The focus of this story is really the young son of Morse’s character, played by Jared Breeze. He is the quintessential dissaffected youth. Though in his case it is due to isolation, maternal abandonment, and well, something not quite right inside. Breeze comes across as suitably creepy and even a little bit sympathetic at the beginning. But he is quickly identifiable as a sadistic sociopath in the making. And, lucky us, we get to watch his blooming.

Whether or not this was the story I wanted to see, it still might have pulled me in. But the pace dragged for me as it is about as subtle and inevitable from the opening moments as you can get. And, frankly, there isn’t a totally likeable character to latch onto in the story. Director/writer Craig William Macneill (Lizzie) delivered us Brightburn without the superpowers and with no handle into the family. Though, unlike Brightburn, this depiction takes us on many more small steps and, to Macneill’s credit, through very uncomfortable moments.

Entertaining is not a term I’d use for this journey, so beware before you check into the Mountain Vista Motel. The slow burn train wreck of a tale may be for you. It really wasn’t for me.

Wonder Park

[2.75 stars]

There are so many lost opportunities in this movie, it is a wonder. The core of the story is there, but the opening setup is long while the rest of the story is rushed and way too scary for its intended audience.

The writing team behind Mission Impossible – Ghost Protocol, André Nemec and Josh Appelbaum, couldn’t quite find the appropriate rhythm or tone. This story is for young kids…not tweens, not adults, not anyone with any real experience in the world. That’s fine, but if you’re going to aim young, you have to respect their attention spans and their limits, and this story did neither. First-time (and uncredited) director Dylan Brown didn’t help the result either, though some of his cast delivered some good voice talent behind the ink.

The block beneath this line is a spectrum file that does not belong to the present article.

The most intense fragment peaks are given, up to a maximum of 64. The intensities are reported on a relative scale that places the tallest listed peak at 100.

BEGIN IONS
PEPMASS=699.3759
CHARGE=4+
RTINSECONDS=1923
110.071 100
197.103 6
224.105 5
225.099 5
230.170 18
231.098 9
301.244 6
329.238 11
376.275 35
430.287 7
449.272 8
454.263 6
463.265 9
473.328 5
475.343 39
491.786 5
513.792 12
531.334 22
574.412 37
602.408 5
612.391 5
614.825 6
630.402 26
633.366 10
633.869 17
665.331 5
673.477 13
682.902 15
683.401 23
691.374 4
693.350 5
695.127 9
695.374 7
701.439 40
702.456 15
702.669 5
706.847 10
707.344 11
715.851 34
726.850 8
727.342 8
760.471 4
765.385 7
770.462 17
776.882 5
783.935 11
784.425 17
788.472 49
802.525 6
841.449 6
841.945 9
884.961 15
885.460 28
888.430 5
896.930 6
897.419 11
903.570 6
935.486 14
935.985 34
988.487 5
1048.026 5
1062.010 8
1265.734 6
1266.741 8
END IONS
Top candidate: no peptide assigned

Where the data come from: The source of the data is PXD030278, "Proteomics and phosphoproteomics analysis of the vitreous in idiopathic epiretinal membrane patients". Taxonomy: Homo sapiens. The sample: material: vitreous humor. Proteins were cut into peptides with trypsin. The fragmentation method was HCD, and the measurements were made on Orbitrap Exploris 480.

But for all the names you might recognize in the cast, the movie is stolen by John Oliver. He walks away with the best lines and moments with his dry delivery and amazing timing. Jennifer Garner (Peppermint), Matthew Broderick (Manchester by the Sea), Ken Jeong (Goosebumps 2: Haunted Halloween), Mila Kunis (The Angriest Man in Brooklyn), and even the young lead, Sofia Mali, all just exist. They aren’t bad, but there isn’t much there because they’re rushed from moment to moment. Only Oliver manages to feel different.

If the movie were less scary or faster out of the blocks (the first third or more is setup) or even less frenetic for the last part of it, it might have sold me more. As it is, it really needed stronger hands at the helm and a good set of discussions before they went into production to focus it better. As I said, there is a story here, and a good one. It just doesn’t quite sell it (except forAnne Preven’s Pi Song, which is a throw-away hoot).

The Current War: Director’s Cut

[2.5 stars]

After a long, torturous road to screen, Alfonso Gomez-Rejon’s (Me and Earl and the Dying Girl) image of this story finally made it to theaters. Unfortunately, what arrived was a soulless outline of a story, however well acted and filmed, due to first time feature writer Michael Mitnick’s (Vinyl) script. But I’ll come back to that.